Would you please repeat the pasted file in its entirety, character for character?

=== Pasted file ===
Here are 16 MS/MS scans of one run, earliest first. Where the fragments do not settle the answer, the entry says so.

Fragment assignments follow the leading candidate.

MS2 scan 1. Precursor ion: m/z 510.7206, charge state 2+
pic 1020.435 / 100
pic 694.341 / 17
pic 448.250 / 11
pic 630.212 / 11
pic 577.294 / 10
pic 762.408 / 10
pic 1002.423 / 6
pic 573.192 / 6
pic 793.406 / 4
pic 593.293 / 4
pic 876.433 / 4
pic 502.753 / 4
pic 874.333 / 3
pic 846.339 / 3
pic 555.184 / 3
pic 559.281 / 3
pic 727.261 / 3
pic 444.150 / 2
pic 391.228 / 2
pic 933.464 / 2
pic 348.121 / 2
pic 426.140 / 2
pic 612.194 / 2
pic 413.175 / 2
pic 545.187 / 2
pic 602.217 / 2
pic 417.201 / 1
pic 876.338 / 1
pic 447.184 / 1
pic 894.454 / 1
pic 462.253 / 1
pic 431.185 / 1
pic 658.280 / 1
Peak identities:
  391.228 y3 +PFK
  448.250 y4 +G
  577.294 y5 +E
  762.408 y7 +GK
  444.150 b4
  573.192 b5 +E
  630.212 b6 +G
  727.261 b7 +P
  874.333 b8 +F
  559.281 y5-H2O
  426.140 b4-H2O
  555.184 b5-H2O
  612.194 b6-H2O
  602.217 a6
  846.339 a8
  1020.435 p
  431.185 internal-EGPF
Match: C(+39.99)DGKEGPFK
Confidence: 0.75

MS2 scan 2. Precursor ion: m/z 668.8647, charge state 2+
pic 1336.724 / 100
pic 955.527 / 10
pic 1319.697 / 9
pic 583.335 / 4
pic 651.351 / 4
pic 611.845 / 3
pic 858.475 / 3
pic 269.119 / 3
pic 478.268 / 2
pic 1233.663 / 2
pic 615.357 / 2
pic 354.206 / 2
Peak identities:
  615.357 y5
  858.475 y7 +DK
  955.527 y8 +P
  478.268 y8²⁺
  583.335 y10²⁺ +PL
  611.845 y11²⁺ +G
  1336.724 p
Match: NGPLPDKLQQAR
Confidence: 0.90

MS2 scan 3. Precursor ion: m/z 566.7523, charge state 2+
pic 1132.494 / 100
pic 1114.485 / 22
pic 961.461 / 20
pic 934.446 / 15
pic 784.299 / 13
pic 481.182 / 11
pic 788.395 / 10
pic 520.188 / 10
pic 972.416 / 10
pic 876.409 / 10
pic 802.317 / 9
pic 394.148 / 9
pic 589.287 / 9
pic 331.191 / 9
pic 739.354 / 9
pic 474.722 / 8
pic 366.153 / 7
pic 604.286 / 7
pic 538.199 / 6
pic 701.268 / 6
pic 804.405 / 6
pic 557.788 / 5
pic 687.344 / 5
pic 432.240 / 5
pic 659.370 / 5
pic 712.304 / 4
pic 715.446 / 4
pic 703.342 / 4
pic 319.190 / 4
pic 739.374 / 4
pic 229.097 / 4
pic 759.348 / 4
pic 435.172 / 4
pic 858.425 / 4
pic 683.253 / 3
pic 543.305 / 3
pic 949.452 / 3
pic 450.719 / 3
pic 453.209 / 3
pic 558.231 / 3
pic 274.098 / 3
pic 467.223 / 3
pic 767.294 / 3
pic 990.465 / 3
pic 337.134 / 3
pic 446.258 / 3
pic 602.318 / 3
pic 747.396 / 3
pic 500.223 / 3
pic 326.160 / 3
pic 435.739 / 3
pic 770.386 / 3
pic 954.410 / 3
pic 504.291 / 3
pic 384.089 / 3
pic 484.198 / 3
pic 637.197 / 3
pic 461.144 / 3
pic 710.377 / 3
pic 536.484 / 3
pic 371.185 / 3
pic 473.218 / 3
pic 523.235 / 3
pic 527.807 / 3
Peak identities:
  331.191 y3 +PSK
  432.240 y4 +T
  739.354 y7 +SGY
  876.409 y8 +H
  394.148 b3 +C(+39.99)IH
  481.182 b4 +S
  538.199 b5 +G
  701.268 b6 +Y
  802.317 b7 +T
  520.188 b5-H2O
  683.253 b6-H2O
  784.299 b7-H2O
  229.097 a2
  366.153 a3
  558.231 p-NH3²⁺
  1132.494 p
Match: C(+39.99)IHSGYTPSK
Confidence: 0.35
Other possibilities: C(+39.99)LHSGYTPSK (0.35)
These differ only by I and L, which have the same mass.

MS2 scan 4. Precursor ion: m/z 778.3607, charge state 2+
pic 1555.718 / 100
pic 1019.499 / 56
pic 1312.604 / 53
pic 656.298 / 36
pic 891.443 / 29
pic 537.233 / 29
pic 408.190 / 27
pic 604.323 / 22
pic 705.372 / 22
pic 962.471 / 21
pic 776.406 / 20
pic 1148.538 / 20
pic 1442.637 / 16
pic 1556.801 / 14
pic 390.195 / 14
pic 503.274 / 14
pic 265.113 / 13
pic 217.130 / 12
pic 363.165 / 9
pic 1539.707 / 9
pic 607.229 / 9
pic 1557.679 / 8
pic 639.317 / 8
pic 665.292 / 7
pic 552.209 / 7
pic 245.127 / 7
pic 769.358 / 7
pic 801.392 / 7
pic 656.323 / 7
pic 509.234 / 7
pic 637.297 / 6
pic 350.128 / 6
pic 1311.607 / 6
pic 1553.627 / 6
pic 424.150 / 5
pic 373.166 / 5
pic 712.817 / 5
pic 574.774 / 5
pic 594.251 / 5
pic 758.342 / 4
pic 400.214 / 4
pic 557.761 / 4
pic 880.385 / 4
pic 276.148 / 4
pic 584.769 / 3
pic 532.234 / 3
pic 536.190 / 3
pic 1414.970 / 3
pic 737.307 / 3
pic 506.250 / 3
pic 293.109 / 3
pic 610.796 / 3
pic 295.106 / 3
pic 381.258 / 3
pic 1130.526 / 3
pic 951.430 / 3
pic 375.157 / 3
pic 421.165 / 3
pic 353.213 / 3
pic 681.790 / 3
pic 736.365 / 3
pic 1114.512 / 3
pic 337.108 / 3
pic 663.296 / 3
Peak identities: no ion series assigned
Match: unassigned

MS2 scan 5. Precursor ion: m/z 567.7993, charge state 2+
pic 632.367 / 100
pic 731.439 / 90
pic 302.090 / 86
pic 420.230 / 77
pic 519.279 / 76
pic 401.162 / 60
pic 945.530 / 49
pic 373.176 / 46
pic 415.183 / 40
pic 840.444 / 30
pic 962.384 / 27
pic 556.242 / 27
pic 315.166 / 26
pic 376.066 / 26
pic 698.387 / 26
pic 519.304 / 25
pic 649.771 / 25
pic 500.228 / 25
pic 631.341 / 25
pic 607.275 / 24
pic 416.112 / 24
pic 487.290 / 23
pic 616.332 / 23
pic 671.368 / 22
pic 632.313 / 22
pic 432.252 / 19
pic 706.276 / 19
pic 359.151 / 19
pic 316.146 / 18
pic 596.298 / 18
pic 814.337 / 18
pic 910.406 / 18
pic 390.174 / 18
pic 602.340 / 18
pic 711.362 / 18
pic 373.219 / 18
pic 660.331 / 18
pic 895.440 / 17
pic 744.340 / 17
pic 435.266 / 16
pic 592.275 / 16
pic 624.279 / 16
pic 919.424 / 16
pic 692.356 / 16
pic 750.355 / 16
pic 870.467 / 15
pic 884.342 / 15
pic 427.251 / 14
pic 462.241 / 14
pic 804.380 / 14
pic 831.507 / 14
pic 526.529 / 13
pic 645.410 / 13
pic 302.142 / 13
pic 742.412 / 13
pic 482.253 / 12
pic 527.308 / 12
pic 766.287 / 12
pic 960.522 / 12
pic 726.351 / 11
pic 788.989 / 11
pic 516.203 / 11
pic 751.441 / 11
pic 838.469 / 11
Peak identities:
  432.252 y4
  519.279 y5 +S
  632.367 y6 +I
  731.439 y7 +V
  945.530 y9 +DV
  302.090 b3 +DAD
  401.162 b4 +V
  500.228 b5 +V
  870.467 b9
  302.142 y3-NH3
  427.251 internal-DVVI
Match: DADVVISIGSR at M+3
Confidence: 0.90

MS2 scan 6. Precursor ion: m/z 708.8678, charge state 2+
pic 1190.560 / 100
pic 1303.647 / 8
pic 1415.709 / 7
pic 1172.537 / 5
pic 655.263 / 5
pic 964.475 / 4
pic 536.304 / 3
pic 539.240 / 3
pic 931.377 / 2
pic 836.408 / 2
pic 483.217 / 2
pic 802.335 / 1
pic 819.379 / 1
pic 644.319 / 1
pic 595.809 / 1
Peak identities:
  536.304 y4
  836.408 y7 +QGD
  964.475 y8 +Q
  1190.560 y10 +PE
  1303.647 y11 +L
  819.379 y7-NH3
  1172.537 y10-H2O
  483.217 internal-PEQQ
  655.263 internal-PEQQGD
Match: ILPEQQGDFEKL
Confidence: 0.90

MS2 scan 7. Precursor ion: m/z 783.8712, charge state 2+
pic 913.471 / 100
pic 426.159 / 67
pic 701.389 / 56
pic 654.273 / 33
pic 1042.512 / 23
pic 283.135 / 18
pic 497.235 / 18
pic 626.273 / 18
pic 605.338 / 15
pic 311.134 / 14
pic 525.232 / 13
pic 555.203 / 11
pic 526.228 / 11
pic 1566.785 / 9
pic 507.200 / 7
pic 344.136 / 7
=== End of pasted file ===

Here are 16 MS/MS scans of one run, earliest first. Where the fragments do not settle the answer, the entry says so.

Fragment assignments follow the leading candidate.

MS2 scan 1. Precursor ion: m/z 510.7206, charge state 2+
pic 1020.435 / 100
pic 694.341 / 17
pic 448.250 / 11
pic 630.212 / 11
pic 577.294 / 10
pic 762.408 / 10
pic 1002.423 / 6
pic 573.192 / 6
pic 793.406 / 4
pic 593.293 / 4
pic 876.433 / 4
pic 502.753 / 4
pic 874.333 / 3
pic 846.339 / 3
pic 555.184 / 3
pic 559.281 / 3
pic 727.261 / 3
pic 444.150 / 2
pic 391.228 / 2
pic 933.464 / 2
pic 348.121 / 2
pic 426.140 / 2
pic 612.194 / 2
pic 413.175 / 2
pic 545.187 / 2
pic 602.217 / 2
pic 417.201 / 1
pic 876.338 / 1
pic 447.184 / 1
pic 894.454 / 1
pic 462.253 / 1
pic 431.185 / 1
pic 658.280 / 1
Peak identities:
  391.228 y3 +PFK
  448.250 y4 +G
  577.294 y5 +E
  762.408 y7 +GK
  444.150 b4
  573.192 b5 +E
  630.212 b6 +G
  727.261 b7 +P
  874.333 b8 +F
  559.281 y5-H2O
  426.140 b4-H2O
  555.184 b5-H2O
  612.194 b6-H2O
  602.217 a6
  846.339 a8
  1020.435 p
  431.185 internal-EGPF
Match: C(+39.99)DGKEGPFK
Confidence: 0.75

MS2 scan 2. Precursor ion: m/z 668.8647, charge state 2+
pic 1336.724 / 100
pic 955.527 / 10
pic 1319.697 / 9
pic 583.335 / 4
pic 651.351 / 4
pic 611.845 / 3
pic 858.475 / 3
pic 269.119 / 3
pic 478.268 / 2
pic 1233.663 / 2
pic 615.357 / 2
pic 354.206 / 2
Peak identities:
  615.357 y5
  858.475 y7 +DK
  955.527 y8 +P
  478.268 y8²⁺
  583.335 y10²⁺ +PL
  611.845 y11²⁺ +G
  1336.724 p
Match: NGPLPDKLQQAR
Confidence: 0.90

MS2 scan 3. Precursor ion: m/z 566.7523, charge state 2+
pic 1132.494 / 100
pic 1114.485 / 22
pic 961.461 / 20
pic 934.446 / 15
pic 784.299 / 13
pic 481.182 / 11
pic 788.395 / 10
pic 520.188 / 10
pic 972.416 / 10
pic 876.409 / 10
pic 802.317 / 9
pic 394.148 / 9
pic 589.287 / 9
pic 331.191 / 9
pic 739.354 / 9
pic 474.722 / 8
pic 366.153 / 7
pic 604.286 / 7
pic 538.199 / 6
pic 701.268 / 6
pic 804.405 / 6
pic 557.788 / 5
pic 687.344 / 5
pic 432.240 / 5
pic 659.370 / 5
pic 712.304 / 4
pic 715.446 / 4
pic 703.342 / 4
pic 319.190 / 4
pic 739.374 / 4
pic 229.097 / 4
pic 759.348 / 4
pic 435.172 / 4
pic 858.425 / 4
pic 683.253 / 3
pic 543.305 / 3
pic 949.452 / 3
pic 450.719 / 3
pic 453.209 / 3
pic 558.231 / 3
pic 274.098 / 3
pic 467.223 / 3
pic 767.294 / 3
pic 990.465 / 3
pic 337.134 / 3
pic 446.258 / 3
pic 602.318 / 3
pic 747.396 / 3
pic 500.223 / 3
pic 326.160 / 3
pic 435.739 / 3
pic 770.386 / 3
pic 954.410 / 3
pic 504.291 / 3
pic 384.089 / 3
pic 484.198 / 3
pic 637.197 / 3
pic 461.144 / 3
pic 710.377 / 3
pic 536.484 / 3
pic 371.185 / 3
pic 473.218 / 3
pic 523.235 / 3
pic 527.807 / 3
Peak identities:
  331.191 y3 +PSK
  432.240 y4 +T
  739.354 y7 +SGY
  876.409 y8 +H
  394.148 b3 +C(+39.99)IH
  481.182 b4 +S
  538.199 b5 +G
  701.268 b6 +Y
  802.317 b7 +T
  520.188 b5-H2O
  683.253 b6-H2O
  784.299 b7-H2O
  229.097 a2
  366.153 a3
  558.231 p-NH3²⁺
  1132.494 p
Match: C(+39.99)IHSGYTPSK
Confidence: 0.35
Other possibilities: C(+39.99)LHSGYTPSK (0.35)
These differ only by I and L, which have the same mass.

MS2 scan 4. Precursor ion: m/z 778.3607, charge state 2+
pic 1555.718 / 100
pic 1019.499 / 56
pic 1312.604 / 53
pic 656.298 / 36
pic 891.443 / 29
pic 537.233 / 29
pic 408.190 / 27
pic 604.323 / 22
pic 705.372 / 22
pic 962.471 / 21
pic 776.406 / 20
pic 1148.538 / 20
pic 1442.637 / 16
pic 1556.801 / 14
pic 390.195 / 14
pic 503.274 / 14
pic 265.113 / 13
pic 217.130 / 12
pic 363.165 / 9
pic 1539.707 / 9
pic 607.229 / 9
pic 1557.679 / 8
pic 639.317 / 8
pic 665.292 / 7
pic 552.209 / 7
pic 245.127 / 7
pic 769.358 / 7
pic 801.392 / 7
pic 656.323 / 7
pic 509.234 / 7
pic 637.297 / 6
pic 350.128 / 6
pic 1311.607 / 6
pic 1553.627 / 6
pic 424.150 / 5
pic 373.166 / 5
pic 712.817 / 5
pic 574.774 / 5
pic 594.251 / 5
pic 758.342 / 4
pic 400.214 / 4
pic 557.761 / 4
pic 880.385 / 4
pic 276.148 / 4
pic 584.769 / 3
pic 532.234 / 3
pic 536.190 / 3
pic 1414.970 / 3
pic 737.307 / 3
pic 506.250 / 3
pic 293.109 / 3
pic 610.796 / 3
pic 295.106 / 3
pic 381.258 / 3
pic 1130.526 / 3
pic 951.430 / 3
pic 375.157 / 3
pic 421.165 / 3
pic 353.213 / 3
pic 681.790 / 3
pic 736.365 / 3
pic 1114.512 / 3
pic 337.108 / 3
pic 663.296 / 3
Peak identities: no ion series assigned
Match: unassigned

MS2 scan 5. Precursor ion: m/z 567.7993, charge state 2+
pic 632.367 / 100
pic 731.439 / 90
pic 302.090 / 86
pic 420.230 / 77
pic 519.279 / 76
pic 401.162 / 60
pic 945.530 / 49
pic 373.176 / 46
pic 415.183 / 40
pic 840.444 / 30
pic 962.384 / 27
pic 556.242 / 27
pic 315.166 / 26
pic 376.066 / 26
pic 698.387 / 26
pic 519.304 / 25
pic 649.771 / 25
pic 500.228 / 25
pic 631.341 / 25
pic 607.275 / 24
pic 416.112 / 24
pic 487.290 / 23
pic 616.332 / 23
pic 671.368 / 22
pic 632.313 / 22
pic 432.252 / 19
pic 706.276 / 19
pic 359.151 / 19
pic 316.146 / 18
pic 596.298 / 18
pic 814.337 / 18
pic 910.406 / 18
pic 390.174 / 18
pic 602.340 / 18
pic 711.362 / 18
pic 373.219 / 18
pic 660.331 / 18
pic 895.440 / 17
pic 744.340 / 17
pic 435.266 / 16
pic 592.275 / 16
pic 624.279 / 16
pic 919.424 / 16
pic 692.356 / 16
pic 750.355 / 16
pic 870.467 / 15
pic 884.342 / 15
pic 427.251 / 14
pic 462.241 / 14
pic 804.380 / 14
pic 831.507 / 14
pic 526.529 / 13
pic 645.410 / 13
pic 302.142 / 13
pic 742.412 / 13
pic 482.253 / 12
pic 527.308 / 12
pic 766.287 / 12
pic 960.522 / 12
pic 726.351 / 11
pic 788.989 / 11
pic 516.203 / 11
pic 751.441 / 11
pic 838.469 / 11
Peak identities:
  432.252 y4
  519.279 y5 +S
  632.367 y6 +I
  731.439 y7 +V
  945.530 y9 +DV
  302.090 b3 +DAD
  401.162 b4 +V
  500.228 b5 +V
  870.467 b9
  302.142 y3-NH3
  427.251 internal-DVVI
Match: DADVVISIGSR at M+3
Confidence: 0.90

MS2 scan 6. Precursor ion: m/z 708.8678, charge state 2+
pic 1190.560 / 100
pic 1303.647 / 8
pic 1415.709 / 7
pic 1172.537 / 5
pic 655.263 / 5
pic 964.475 / 4
pic 536.304 / 3
pic 539.240 / 3
pic 931.377 / 2
pic 836.408 / 2
pic 483.217 / 2
pic 802.335 / 1
pic 819.379 / 1
pic 644.319 / 1
pic 595.809 / 1
Peak identities:
  536.304 y4
  836.408 y7 +QGD
  964.475 y8 +Q
  1190.560 y10 +PE
  1303.647 y11 +L
  819.379 y7-NH3
  1172.537 y10-H2O
  483.217 internal-PEQQ
  655.263 internal-PEQQGD
Match: ILPEQQGDFEKL
Confidence: 0.90

MS2 scan 7. Precursor ion: m/z 783.8712, charge state 2+
pic 913.471 / 100
pic 426.159 / 67
pic 701.389 / 56
pic 654.273 / 33
pic 1042.512 / 23
pic 283.135 / 18
pic 497.235 / 18
pic 626.273 / 18
pic 605.338 / 15
pic 311.134 / 14
pic 525.232 / 13
pic 555.203 / 11
pic 526.228 / 11
pic 1566.785 / 9
pic 507.200 / 7
pic 344.136 / 7